San Bernardino County Supervisors to Take Up Food Truck Proposal

Keith Kahn, owner and operator of I.E. Gourmet Food Trucks,

By Joe Nelson | Inland Valley Daily Bulletin

Keith Kahn, owner and operator of I.E. Gourmet Food Trucks,

A proposed ordinance that would expand food truck operations in San Bernardino County goes before the Board of Supervisors on Tuesday.

The county Planning Commission approved the ordinance in April. County staff began researching and preparing the draft ordinance last year at the direction of the Board of Supervisors.

Supervisor Janice Rutherford said she brought the matter to the board’s attention after a constituent complained she was unable to get a permit to operate a food truck.

Rutherford and county staff began researching ordinances in other counties, including Los Angeles and Orange, where food trucks have long been operating with minimal restrictions.

The two-pronged proposal that goes before the supervisors Tuesday would require amendments to the development code that would create a new category for food truck events, identified as either major or minor events.

A major event would consist of 500 or more people in attendance. A minor event would consist of fewer than people.

The proposal also calls for public health provisions for employee restrooms, operating locations, commissary requirements and letter grades for food trucks just as restaurants are required to have.

Food truck operators would also be required to submit a site plan showing the layout of the food truck event.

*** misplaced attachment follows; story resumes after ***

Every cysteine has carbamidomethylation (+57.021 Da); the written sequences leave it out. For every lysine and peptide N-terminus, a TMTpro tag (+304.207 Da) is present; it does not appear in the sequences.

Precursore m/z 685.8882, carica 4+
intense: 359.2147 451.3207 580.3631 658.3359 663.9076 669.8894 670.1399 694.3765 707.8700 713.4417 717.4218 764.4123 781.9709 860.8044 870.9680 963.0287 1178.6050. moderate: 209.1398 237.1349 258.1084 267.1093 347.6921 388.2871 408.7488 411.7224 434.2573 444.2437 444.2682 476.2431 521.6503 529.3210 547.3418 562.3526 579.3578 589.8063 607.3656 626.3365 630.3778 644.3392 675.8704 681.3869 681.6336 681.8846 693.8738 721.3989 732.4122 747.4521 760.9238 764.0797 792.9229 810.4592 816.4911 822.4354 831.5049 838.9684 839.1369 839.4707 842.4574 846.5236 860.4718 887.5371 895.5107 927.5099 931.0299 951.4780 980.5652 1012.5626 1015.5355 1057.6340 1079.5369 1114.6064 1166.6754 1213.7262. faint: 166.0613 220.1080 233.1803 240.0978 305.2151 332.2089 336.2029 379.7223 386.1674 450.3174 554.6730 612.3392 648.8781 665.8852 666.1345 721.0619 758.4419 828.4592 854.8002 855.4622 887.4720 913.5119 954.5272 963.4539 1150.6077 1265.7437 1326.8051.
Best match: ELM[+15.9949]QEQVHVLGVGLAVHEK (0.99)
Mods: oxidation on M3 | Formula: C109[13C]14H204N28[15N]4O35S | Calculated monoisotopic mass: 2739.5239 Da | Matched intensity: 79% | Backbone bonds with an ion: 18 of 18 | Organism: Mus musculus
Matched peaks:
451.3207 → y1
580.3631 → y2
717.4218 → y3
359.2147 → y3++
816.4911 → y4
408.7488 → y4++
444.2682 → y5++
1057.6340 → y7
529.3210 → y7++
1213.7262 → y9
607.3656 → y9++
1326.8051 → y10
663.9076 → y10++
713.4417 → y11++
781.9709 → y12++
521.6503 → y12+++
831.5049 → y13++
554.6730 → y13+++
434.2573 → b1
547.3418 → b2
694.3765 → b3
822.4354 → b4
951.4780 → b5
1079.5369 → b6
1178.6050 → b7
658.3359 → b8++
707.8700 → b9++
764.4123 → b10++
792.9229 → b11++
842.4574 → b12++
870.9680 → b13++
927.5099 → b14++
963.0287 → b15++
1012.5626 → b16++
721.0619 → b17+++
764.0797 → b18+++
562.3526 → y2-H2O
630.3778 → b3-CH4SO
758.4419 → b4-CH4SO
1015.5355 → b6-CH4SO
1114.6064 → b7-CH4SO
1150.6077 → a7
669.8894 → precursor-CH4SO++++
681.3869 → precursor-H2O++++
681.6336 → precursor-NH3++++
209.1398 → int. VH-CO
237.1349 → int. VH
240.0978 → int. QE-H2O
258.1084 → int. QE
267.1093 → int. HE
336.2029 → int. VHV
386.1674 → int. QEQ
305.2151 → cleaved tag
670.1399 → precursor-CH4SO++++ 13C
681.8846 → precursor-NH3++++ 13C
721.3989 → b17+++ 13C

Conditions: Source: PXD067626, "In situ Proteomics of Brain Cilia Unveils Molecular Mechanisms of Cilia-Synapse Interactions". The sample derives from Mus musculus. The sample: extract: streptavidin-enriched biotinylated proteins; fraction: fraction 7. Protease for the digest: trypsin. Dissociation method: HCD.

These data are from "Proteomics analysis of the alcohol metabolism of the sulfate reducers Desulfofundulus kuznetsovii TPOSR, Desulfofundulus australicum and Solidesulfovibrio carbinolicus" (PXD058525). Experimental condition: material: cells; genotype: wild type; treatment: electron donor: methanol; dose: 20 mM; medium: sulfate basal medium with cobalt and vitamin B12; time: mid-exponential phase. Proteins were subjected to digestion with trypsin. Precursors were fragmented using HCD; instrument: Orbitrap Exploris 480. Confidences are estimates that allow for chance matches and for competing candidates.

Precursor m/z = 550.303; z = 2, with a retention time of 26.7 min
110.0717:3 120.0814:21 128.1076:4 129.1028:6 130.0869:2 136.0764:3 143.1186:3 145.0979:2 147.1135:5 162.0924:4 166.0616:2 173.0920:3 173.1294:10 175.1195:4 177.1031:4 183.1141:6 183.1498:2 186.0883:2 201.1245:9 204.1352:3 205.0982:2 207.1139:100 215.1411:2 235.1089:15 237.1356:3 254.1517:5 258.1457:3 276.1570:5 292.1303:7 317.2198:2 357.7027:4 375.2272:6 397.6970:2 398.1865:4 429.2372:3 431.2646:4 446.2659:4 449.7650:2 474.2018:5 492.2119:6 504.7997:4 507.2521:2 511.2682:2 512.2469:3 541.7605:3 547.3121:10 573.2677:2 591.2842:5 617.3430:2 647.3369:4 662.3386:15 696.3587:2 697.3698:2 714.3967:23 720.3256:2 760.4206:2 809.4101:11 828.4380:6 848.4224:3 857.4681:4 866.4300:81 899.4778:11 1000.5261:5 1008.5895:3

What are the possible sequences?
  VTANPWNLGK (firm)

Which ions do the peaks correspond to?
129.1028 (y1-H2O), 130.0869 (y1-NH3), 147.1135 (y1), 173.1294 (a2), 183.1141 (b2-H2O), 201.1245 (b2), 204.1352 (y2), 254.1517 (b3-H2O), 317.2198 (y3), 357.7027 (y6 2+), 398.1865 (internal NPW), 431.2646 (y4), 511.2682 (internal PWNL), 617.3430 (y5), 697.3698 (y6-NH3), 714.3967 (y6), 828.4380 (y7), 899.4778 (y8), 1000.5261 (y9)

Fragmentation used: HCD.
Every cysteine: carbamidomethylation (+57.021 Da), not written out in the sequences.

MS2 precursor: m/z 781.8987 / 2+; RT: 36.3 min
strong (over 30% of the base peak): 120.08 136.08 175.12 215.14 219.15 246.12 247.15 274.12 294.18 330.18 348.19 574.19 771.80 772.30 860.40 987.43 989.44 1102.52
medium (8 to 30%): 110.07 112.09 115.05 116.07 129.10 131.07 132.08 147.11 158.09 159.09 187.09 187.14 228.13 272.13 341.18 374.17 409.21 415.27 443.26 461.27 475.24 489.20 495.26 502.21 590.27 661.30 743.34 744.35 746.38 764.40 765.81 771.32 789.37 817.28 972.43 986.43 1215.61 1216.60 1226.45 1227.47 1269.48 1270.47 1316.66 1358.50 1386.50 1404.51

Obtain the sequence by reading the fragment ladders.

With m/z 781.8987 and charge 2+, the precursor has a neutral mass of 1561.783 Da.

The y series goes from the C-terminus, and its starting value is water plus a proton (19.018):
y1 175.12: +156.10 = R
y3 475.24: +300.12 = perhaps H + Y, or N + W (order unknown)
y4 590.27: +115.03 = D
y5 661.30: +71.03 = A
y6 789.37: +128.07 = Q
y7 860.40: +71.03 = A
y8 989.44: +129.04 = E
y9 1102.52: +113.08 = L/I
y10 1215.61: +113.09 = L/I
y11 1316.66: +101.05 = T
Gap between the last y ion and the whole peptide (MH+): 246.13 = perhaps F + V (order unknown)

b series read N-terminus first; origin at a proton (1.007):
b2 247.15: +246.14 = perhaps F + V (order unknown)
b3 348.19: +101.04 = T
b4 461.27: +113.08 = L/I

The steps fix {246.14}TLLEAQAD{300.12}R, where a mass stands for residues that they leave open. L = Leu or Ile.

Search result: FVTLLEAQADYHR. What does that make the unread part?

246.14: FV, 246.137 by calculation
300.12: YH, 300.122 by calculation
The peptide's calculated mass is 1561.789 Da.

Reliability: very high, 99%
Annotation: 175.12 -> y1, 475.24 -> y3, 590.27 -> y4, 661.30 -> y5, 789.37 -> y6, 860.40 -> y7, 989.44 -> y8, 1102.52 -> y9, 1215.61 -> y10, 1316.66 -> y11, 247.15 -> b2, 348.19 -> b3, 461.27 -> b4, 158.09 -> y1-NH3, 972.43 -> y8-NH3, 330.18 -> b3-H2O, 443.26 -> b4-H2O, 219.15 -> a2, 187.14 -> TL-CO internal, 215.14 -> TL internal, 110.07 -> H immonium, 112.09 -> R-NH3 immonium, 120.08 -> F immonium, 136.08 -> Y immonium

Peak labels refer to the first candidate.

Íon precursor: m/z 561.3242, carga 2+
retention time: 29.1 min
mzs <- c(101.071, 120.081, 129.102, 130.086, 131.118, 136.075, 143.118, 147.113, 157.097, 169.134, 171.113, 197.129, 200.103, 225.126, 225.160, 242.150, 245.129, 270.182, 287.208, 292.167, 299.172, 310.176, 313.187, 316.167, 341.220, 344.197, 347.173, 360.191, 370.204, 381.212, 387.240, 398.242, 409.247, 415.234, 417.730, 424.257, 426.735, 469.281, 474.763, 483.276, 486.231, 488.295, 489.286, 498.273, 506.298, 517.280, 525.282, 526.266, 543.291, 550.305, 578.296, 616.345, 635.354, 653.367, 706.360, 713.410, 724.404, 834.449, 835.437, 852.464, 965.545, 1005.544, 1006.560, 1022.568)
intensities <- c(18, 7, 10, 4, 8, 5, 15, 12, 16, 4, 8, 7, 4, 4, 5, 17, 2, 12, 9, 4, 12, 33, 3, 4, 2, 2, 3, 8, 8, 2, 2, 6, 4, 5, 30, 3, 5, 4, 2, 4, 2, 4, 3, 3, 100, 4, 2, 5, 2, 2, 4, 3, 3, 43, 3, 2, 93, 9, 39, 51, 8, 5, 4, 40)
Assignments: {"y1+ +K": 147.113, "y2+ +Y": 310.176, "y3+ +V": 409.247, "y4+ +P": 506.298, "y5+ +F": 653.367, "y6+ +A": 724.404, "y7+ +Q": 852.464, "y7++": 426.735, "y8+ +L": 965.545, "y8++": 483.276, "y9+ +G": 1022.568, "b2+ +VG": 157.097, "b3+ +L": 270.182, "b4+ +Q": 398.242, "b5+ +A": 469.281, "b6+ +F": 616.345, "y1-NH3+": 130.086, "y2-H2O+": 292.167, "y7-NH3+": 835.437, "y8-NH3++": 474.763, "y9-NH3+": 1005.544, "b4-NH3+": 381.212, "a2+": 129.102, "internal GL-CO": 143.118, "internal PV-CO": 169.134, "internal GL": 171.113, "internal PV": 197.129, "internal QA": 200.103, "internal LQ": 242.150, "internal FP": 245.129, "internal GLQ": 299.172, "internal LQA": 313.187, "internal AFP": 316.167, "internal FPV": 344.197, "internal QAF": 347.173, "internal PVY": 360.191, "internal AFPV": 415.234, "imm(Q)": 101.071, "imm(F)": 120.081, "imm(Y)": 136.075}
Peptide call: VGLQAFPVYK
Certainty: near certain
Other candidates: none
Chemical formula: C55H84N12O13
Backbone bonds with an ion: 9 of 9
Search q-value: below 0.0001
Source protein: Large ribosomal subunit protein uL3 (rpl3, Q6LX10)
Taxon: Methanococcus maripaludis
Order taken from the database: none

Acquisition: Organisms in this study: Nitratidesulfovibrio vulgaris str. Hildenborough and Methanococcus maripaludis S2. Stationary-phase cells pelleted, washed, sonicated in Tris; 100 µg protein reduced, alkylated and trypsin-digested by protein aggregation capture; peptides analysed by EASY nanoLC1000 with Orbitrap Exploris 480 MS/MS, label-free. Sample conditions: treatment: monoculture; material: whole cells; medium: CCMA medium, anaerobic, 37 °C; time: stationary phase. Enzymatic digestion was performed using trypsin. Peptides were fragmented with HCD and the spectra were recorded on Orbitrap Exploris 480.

The county Land Use Services Department would consider several things before approving the permit, such as the location of the event, vendor plans for trash disposal and if adequate restroom facilities are available.

Because the ordinance relates to both the inspection and rating of hot food trucks and when, where and how they can operate, the Land Use Services and Public Health departments have each drafted their own agenda items for the board to consider.

Both would need board approval in order for the ordinance to pass.

Food truck operators are anxious to do more business in San Bernardino County, where they say the market is ripe. In the last year, food truck festivals have been held at convention centers, airports, high schools and ballparks across the San Bernardino Valley. Guests flock to the events hungry for quirky meals and treats such as lobster tail corn dogs and designer cupcakes.

Though food truck proponents say they are happy that the county is taking a step forward, they feel it’s not a big enough step and that the proposed ordinance is too costly, complicated and toothless, not going much further than what is already allowed under the existing county ordinance, which historically allowed food trucks to operate only at special community events such as carnivals.

Under the proposed ordinance, food trucks would still not be allowed to roam and stop without a permit in the unincorporated areas of the county, which is essentially what food truck operators have been pushing for all along.

Rutherford acknowledges the proposed ordinance isn’t ideally what she had in mind, but it is a start. The crux of the problem, she said, is resistance – some cities do not want food trucks operating on a regular basis while others embrace them.

So far, Rutherford says she hasn’t received any negative feedback from opposing cities regarding the proposed ordinance.

“So I’m thinking the cities don’t have a problem with it,” she said.

One of the biggest complaints from food truck operators is the proposed $596 annual fee, per parcel, that would apply to both major and minor food truck events.

Keith Kahn, owner and CEO of I.E. Gourmet Food Trucks in Mira Loma, the Inland Empire’s only food truck commissary, said the proposed fee would mean that vendors would have to pay thousands of dollars annually if they wanted to do business at multiple locations.

That is one of the issues Rutherford said she plans to discuss at Tuesday’s meeting.

“I want to talk to county staff about some of the fees they’re suggesting,” Rutherford said. “I don’t think we need an annual fee. I’m not convinced I see a purpose in that.”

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